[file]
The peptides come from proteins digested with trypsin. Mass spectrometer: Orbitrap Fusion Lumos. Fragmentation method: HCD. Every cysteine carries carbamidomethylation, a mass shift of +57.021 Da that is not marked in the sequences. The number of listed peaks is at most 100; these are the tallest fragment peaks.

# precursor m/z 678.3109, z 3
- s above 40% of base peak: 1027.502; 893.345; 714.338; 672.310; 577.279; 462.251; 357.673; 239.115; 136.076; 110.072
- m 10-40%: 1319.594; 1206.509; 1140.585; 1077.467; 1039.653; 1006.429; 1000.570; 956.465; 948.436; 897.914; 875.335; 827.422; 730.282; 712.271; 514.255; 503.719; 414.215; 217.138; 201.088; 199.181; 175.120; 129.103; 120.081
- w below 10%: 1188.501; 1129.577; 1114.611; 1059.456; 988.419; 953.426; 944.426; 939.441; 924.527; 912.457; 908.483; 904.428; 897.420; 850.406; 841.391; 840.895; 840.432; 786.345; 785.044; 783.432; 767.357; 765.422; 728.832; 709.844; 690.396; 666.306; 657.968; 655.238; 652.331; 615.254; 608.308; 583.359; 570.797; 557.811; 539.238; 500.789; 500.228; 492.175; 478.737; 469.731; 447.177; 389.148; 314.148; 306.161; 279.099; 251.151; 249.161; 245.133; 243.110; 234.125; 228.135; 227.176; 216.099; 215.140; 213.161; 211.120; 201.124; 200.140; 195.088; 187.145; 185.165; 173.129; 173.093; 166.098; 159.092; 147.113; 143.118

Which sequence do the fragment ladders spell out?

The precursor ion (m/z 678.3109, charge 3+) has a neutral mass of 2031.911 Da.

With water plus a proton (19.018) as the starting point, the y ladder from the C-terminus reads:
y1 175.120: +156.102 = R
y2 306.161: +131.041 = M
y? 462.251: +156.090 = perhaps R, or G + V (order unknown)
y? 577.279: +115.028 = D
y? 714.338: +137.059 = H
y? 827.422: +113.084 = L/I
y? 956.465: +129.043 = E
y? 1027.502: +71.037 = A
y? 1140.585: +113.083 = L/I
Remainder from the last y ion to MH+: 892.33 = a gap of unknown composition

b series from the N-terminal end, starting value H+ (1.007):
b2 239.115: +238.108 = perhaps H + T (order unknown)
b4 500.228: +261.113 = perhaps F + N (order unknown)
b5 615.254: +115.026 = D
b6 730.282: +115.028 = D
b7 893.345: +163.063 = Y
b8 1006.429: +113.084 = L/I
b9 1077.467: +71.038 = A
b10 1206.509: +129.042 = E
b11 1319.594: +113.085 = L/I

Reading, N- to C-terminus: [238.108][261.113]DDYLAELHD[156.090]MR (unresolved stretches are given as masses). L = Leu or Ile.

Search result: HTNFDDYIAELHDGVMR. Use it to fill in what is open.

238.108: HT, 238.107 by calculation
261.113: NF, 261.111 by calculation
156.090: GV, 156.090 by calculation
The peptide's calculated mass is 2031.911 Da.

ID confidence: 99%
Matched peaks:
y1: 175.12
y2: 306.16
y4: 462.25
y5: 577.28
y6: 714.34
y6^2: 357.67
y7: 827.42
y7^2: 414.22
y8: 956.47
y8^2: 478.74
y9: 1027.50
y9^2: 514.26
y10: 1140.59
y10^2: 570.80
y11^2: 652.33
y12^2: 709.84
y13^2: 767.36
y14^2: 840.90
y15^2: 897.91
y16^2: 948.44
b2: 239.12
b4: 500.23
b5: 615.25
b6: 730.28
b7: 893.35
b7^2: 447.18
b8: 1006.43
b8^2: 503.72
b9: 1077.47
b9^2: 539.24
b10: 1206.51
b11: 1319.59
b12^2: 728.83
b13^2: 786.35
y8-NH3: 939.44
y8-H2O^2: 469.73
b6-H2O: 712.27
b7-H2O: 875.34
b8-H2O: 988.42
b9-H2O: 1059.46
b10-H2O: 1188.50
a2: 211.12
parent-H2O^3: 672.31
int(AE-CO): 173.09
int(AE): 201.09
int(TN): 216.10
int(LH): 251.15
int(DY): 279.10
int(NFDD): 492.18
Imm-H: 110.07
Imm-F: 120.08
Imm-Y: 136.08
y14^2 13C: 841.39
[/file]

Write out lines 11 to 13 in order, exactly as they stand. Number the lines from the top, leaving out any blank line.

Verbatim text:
y? 462.251: +156.090 = perhaps R, or G + V (order unknown)
y? 577.279: +115.028 = D
y? 714.338: +137.059 = H